The National  Memo Logo

Smart. Sharp. Funny. Fearless.

Monday, December 09, 2019 {{ new Date().getDay() }}

Washington (AFP) – Thirty-one retired U.S. military officers urged President Barack Obama on Tuesday to make good on his promise to close the Guantanamo prison by speeding up efforts to transfer detainees.

“We appreciate your leadership this past year in recommitting to closing Guantanamo,” the former generals and admirals wrote in a letter released by Human Rights First.

“Guantanamo does not serve America’s interests. As long as it remains open, Guantanamo will undermine America’s security and status as a nation where human rights and the rule of law matter.”

The signatories included a former commandant of the U.S. Marine Corps, general Charles Krulak, the former chief of staff of the Air Force, general Merrill McPeak, and the former head of the military’s Central Command which oversees forces in the Middle East, retired general Joseph Hoar.

Five years ago the same generals and admirals were on hand at the Oval Office to witness Obama sign orders to shut Guantanamo and prohibit torture in interrogations.

But the prison is still operating at the U.S. naval base in southeast Cuba, partly because of strong opposition by some members of Congress.

Of the 779 detainees sent to the U.S. military prison at Guantanamo Bay, 155 inmates remain behind bars. Among the remaining detainees, 78 are Yemenis and 55 have been cleared for release.

Congress in December lifted some of the more cumbersome rules for transferring inmates out of Guantanamo, giving Obama more latitude.

The former officers appealed to Obama to transfer as soon as possible those inmates no longer deemed a threat and to rapidly review the status of the remaining detainees.

In the letter, the retired senior officers also voiced concern about a persistent “false” debate about the past use of torture by the Central Intelligence Agency.

The officers called on the administration to fully cooperate with the Senate Intelligence Committee to publicly release the panels’ lengthy study of the CIA’s detention, rendition and interrogation program after the September 11, 2001 attacks.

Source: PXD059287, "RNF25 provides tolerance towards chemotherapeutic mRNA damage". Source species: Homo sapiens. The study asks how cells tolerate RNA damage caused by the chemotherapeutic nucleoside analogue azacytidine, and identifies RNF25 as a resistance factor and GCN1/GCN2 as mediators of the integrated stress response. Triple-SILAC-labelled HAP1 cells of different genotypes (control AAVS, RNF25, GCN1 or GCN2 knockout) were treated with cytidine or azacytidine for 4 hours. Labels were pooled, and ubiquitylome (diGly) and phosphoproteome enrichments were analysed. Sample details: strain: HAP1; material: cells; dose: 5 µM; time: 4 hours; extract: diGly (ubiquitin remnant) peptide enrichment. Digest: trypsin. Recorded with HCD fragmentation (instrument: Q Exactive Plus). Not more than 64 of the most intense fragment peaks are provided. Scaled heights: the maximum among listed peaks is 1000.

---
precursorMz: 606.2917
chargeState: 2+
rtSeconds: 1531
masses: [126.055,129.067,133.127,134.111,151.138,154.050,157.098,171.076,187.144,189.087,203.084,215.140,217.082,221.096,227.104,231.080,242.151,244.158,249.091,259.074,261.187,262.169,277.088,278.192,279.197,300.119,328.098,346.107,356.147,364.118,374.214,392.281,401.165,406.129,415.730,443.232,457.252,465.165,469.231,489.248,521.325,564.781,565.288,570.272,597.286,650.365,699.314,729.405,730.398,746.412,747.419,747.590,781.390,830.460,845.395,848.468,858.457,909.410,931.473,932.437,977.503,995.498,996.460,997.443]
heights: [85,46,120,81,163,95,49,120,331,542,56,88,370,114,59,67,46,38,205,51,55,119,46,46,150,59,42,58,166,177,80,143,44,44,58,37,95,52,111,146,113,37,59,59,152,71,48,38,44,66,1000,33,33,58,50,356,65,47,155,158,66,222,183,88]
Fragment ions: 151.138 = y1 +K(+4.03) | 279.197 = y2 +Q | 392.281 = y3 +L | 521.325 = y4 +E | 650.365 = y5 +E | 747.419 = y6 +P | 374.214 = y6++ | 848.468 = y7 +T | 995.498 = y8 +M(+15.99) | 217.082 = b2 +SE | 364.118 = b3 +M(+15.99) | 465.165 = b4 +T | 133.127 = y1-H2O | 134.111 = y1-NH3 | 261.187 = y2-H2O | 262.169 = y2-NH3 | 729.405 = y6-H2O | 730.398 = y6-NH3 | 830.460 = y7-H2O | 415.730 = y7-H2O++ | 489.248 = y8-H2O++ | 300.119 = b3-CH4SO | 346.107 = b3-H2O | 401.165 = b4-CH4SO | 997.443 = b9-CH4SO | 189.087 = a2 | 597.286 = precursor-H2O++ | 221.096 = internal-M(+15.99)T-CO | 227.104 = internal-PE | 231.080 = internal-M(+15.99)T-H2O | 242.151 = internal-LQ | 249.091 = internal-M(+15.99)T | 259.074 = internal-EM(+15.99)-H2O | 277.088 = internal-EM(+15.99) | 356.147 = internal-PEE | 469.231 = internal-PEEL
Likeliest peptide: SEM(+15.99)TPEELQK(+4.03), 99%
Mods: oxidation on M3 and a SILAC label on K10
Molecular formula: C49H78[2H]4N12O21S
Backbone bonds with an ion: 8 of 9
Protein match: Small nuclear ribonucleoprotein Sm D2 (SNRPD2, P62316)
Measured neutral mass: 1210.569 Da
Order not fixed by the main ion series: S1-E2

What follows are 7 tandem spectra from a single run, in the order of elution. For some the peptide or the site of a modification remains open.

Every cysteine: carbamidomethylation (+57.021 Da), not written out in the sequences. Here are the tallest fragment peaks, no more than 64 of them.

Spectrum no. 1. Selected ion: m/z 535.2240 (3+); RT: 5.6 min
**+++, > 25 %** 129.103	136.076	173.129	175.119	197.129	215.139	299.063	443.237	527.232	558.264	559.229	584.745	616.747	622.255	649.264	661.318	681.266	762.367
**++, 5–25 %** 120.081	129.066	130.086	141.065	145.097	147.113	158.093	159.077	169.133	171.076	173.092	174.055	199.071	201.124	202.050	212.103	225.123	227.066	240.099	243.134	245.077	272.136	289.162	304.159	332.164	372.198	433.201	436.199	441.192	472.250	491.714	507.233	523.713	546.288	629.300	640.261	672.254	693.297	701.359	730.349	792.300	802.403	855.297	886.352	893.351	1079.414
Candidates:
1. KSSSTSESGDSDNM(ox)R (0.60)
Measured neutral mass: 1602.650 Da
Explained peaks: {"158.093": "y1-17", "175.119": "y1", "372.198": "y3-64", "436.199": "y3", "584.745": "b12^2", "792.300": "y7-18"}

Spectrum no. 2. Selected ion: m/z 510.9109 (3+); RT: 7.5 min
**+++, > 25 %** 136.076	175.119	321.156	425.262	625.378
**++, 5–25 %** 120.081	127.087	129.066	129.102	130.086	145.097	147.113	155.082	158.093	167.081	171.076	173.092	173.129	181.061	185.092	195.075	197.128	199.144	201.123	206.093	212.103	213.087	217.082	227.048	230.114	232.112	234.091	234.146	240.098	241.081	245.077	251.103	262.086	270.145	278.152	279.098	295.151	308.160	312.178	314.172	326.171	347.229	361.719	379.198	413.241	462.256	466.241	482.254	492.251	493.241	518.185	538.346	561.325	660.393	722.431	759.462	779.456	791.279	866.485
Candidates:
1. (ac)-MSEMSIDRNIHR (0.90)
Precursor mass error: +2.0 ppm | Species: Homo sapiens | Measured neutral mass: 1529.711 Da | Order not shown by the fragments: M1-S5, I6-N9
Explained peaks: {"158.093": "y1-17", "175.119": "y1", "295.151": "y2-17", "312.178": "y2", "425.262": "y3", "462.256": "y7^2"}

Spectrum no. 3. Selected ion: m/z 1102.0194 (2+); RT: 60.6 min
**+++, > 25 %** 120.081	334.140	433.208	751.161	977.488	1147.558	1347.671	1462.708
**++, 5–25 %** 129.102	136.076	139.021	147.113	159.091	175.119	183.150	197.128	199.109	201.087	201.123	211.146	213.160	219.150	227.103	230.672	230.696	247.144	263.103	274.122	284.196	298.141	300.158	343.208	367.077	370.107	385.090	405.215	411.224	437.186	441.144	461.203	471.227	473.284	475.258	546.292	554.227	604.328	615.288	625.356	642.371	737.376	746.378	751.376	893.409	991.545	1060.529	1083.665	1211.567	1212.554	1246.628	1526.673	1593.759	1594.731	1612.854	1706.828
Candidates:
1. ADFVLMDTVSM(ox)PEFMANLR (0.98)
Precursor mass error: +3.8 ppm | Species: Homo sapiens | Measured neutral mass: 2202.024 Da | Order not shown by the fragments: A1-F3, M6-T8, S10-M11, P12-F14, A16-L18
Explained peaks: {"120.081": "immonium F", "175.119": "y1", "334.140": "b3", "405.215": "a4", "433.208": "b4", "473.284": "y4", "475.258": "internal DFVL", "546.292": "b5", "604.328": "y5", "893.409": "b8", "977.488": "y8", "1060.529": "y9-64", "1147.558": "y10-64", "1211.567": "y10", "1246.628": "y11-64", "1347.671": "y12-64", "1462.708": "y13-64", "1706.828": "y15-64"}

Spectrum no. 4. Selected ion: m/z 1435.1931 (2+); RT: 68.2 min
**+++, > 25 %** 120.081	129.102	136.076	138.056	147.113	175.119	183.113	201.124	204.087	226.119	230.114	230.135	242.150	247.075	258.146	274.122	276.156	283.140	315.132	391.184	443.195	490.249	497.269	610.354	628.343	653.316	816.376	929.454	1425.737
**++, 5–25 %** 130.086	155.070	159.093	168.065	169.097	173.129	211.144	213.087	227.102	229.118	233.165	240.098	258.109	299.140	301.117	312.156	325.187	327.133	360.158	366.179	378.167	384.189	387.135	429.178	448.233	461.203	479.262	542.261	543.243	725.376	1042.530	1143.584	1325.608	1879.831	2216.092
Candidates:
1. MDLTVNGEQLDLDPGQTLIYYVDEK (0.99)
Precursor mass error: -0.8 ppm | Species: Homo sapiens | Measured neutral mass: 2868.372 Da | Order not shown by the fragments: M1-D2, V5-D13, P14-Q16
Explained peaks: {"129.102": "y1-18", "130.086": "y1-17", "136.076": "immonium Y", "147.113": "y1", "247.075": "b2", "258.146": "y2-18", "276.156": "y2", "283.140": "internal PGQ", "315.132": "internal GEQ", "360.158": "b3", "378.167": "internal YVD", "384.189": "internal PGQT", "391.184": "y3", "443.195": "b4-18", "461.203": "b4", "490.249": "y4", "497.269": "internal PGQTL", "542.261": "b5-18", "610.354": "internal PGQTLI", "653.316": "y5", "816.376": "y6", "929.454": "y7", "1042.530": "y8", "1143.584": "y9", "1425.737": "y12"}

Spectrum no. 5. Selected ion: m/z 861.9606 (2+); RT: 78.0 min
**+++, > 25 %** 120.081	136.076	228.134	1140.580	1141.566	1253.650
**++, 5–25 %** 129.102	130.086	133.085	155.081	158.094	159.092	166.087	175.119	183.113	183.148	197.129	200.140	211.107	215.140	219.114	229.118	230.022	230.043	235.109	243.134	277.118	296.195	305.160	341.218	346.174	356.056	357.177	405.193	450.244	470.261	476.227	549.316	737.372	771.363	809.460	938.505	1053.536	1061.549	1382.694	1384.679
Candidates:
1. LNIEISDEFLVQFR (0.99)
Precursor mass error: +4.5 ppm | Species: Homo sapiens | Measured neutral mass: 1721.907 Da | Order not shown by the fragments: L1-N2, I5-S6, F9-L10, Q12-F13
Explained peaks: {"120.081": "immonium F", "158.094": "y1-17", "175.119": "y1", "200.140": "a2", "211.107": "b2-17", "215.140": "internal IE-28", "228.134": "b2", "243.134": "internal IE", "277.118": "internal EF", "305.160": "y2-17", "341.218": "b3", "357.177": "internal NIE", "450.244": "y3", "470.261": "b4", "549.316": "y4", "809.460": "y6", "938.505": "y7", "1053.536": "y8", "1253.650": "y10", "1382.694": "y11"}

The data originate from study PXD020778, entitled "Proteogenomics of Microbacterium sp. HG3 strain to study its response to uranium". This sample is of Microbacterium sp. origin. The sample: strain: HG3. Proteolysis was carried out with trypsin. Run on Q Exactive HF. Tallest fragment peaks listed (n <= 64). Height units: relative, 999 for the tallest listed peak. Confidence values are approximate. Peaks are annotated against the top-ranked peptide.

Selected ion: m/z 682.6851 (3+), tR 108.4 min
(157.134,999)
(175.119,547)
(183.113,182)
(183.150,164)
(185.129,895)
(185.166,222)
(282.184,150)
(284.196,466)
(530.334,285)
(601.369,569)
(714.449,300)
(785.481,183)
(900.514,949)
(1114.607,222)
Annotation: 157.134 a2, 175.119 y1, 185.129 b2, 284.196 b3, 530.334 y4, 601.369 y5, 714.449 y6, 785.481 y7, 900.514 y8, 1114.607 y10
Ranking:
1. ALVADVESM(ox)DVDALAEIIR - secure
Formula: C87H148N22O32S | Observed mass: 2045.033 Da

“Former CIA officials who authorized torture continue to defend it in books and film, and public opinion is with them, based on mythology, not fact,” the letter said.

“We believe that upon reviewing the facts the American people will agree that torture was not worth it, and that we as a nation should never return to the dark side.”

AFP Photo/Chantal Valery

Start your day with National Memo Newsletter

Know first.

The opinions that matter. Delivered to your inbox every morning

ProPublica is a Pulitzer Prize-winning investigative newsroom. Sign up for The Big Story newsletter to receive stories like this one in your inbox.

North Carolina state representative Mike Clampitt swore an oath to uphold the Constitution after his election in 2016 and again in 2020. But there's another pledge that Clampitt said he's upholding: to the Oath Keepers, a right-wing militant organization.

Keep reading... Show less

Reprinted with permission from DailyKos

When Donald Trump rolled out his brand new social media platform for deplorables, TRUTH Media, the clock started ticking on how soon it would crash and burn like Parler, Gab and other deplorable alternatives to Twitter.

Keep reading... Show less
x
{{ post.roar_specific_data.api_data.analytics }}